Since the Moon's rotation around its axis is equal to its orbital period, or the time it takes the Moon to travel around Earth, the same side always faces Earth. While scientists have studied samples from the Moon's near side, the far side and its polar regions have remained in the dark.
For instance, the lunar south pole sits in the solar system's largest crater, called the South Pole-Aitken Basin, which is 1,616 miles (2,600 kilometers) across and 7.5 miles (12 kilometers) deep. SMART-1 snapped loads of photos of the crater, while gathering chemical data. With such depths, the scientists hope to get a peek at the Moon's mantle layer, just beneath the crust. The theory is, if the Moon accreted material over time, the deeper you go the further back in time you go.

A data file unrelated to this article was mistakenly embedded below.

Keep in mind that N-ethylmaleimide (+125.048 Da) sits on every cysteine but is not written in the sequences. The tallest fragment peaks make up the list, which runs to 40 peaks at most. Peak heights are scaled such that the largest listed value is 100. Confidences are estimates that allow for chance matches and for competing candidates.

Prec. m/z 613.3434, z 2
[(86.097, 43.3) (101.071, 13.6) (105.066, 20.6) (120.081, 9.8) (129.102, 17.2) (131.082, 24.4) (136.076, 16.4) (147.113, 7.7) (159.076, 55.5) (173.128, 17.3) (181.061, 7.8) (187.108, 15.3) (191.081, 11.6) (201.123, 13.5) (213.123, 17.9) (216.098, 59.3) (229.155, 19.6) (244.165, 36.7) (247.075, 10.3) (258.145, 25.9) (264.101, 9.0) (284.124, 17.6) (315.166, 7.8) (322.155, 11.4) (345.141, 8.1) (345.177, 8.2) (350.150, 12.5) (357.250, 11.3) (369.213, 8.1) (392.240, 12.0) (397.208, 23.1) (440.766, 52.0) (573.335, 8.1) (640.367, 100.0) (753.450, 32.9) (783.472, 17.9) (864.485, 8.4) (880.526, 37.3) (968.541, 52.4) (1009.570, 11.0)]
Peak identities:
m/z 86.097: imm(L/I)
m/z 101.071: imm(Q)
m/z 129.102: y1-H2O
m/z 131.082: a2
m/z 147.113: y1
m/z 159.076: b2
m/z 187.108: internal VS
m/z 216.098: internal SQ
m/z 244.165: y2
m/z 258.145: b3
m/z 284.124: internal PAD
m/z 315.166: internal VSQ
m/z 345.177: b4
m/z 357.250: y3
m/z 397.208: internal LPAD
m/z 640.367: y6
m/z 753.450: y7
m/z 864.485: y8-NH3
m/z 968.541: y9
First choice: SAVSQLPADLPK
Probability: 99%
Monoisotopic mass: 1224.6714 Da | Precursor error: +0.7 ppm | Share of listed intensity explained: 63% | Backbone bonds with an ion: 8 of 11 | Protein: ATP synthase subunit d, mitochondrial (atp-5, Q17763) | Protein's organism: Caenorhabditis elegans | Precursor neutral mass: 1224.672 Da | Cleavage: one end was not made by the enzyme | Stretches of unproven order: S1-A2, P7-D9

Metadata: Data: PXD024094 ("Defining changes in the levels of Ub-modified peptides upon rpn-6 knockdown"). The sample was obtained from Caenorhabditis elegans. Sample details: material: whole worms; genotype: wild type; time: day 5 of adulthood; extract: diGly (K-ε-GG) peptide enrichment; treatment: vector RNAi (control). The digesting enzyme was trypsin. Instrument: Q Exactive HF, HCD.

Subjects of interestEdit
- Space.com, Moon Chemistry Confirms Violent Origin, by Jeanna Bryner | August 22, 2006